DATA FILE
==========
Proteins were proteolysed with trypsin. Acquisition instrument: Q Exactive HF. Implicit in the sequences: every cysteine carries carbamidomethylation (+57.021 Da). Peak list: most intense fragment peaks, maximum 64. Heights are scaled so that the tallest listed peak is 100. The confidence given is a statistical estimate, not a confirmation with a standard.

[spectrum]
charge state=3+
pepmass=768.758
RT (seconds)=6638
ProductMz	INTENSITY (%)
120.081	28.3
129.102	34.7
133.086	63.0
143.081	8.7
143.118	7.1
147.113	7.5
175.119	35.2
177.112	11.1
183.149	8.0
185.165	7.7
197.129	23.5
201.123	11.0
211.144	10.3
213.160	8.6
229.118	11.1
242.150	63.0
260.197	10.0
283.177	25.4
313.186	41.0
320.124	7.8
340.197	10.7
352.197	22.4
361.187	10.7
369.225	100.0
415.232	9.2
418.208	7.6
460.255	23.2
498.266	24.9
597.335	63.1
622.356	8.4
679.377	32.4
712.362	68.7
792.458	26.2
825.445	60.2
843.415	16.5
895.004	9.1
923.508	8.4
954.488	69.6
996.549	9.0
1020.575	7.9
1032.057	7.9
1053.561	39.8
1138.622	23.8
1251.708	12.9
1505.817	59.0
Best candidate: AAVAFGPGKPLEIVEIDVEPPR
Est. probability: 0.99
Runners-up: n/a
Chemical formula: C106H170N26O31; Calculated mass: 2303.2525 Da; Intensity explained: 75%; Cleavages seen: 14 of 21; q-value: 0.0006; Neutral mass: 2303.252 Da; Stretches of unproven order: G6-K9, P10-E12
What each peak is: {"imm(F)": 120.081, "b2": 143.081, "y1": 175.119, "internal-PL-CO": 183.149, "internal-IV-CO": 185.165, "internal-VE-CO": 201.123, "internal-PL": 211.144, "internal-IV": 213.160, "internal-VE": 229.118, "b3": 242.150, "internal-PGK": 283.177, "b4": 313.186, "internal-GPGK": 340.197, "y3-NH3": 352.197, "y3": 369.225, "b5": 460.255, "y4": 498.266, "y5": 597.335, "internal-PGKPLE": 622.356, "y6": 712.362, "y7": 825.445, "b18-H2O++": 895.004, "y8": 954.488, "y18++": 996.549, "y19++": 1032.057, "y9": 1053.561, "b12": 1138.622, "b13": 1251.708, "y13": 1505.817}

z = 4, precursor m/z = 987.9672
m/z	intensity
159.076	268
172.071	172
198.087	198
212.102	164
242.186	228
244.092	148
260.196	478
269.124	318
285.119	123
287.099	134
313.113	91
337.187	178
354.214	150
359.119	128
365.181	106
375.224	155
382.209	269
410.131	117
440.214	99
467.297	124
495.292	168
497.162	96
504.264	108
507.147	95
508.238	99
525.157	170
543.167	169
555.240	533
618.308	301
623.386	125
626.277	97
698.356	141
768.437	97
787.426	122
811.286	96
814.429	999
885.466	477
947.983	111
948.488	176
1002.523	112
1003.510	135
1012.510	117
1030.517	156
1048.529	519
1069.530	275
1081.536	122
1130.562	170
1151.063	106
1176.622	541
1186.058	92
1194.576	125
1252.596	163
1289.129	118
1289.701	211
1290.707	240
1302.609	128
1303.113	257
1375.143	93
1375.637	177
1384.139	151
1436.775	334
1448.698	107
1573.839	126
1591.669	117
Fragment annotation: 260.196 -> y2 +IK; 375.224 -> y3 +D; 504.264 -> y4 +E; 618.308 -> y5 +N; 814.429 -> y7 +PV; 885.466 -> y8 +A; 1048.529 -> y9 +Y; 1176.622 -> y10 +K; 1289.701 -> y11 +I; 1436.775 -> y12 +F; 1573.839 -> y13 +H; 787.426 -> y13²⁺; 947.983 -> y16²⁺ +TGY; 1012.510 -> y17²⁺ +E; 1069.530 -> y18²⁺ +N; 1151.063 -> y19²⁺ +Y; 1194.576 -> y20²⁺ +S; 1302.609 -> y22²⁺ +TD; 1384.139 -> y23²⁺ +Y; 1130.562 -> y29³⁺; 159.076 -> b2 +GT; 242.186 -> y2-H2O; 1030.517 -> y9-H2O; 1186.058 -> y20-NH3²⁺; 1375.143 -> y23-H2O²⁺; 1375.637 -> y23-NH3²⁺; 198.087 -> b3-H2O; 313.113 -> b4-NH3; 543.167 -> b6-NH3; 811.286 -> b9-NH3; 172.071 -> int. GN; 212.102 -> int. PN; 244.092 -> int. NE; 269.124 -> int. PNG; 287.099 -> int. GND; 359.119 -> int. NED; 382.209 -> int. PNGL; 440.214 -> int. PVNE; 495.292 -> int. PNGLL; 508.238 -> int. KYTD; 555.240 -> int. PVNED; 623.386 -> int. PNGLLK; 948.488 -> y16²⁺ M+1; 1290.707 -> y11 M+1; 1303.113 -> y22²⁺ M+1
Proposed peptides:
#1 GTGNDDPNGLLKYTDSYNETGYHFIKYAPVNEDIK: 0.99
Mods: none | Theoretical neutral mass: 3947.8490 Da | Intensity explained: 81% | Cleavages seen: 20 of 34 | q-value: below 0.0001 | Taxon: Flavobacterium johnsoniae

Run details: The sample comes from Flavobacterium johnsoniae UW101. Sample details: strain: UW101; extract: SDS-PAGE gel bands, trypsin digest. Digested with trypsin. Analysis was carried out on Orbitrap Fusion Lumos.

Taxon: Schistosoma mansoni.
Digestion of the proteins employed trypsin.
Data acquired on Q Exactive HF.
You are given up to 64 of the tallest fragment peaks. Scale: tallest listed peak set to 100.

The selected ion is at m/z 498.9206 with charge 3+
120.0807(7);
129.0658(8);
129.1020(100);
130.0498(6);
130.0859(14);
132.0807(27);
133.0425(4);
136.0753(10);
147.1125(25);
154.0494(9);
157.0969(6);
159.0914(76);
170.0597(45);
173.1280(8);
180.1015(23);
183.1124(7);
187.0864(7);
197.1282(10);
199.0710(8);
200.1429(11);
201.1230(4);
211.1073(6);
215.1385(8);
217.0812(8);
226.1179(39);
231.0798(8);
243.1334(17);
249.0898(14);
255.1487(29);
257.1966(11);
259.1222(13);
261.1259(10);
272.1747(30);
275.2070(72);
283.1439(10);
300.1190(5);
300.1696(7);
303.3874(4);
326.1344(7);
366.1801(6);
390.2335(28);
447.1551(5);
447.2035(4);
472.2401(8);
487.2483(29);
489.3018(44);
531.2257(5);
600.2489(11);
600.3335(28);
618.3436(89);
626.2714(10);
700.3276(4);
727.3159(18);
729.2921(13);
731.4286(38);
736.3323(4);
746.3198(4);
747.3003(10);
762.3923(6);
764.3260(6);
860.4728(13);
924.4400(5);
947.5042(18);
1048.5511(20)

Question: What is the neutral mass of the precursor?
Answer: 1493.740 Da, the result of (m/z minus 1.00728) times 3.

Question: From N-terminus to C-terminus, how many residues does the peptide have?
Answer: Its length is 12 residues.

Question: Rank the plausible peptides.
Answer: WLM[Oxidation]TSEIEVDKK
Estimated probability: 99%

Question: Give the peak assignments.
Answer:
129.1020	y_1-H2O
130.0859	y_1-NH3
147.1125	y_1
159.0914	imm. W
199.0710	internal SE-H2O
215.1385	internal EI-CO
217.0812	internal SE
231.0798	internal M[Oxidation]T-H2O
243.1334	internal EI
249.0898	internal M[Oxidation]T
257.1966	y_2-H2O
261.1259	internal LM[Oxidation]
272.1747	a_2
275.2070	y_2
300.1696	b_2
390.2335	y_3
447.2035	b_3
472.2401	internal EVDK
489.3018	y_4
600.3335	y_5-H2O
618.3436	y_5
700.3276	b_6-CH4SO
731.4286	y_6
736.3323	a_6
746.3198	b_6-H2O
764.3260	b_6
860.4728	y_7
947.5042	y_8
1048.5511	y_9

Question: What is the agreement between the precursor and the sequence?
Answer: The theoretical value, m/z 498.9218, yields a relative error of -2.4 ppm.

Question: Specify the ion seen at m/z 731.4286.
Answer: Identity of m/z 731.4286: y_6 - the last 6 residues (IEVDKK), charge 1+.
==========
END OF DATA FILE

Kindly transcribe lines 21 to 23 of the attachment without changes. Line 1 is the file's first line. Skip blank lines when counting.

229.118	11.1
242.150	63.0
260.197	10.0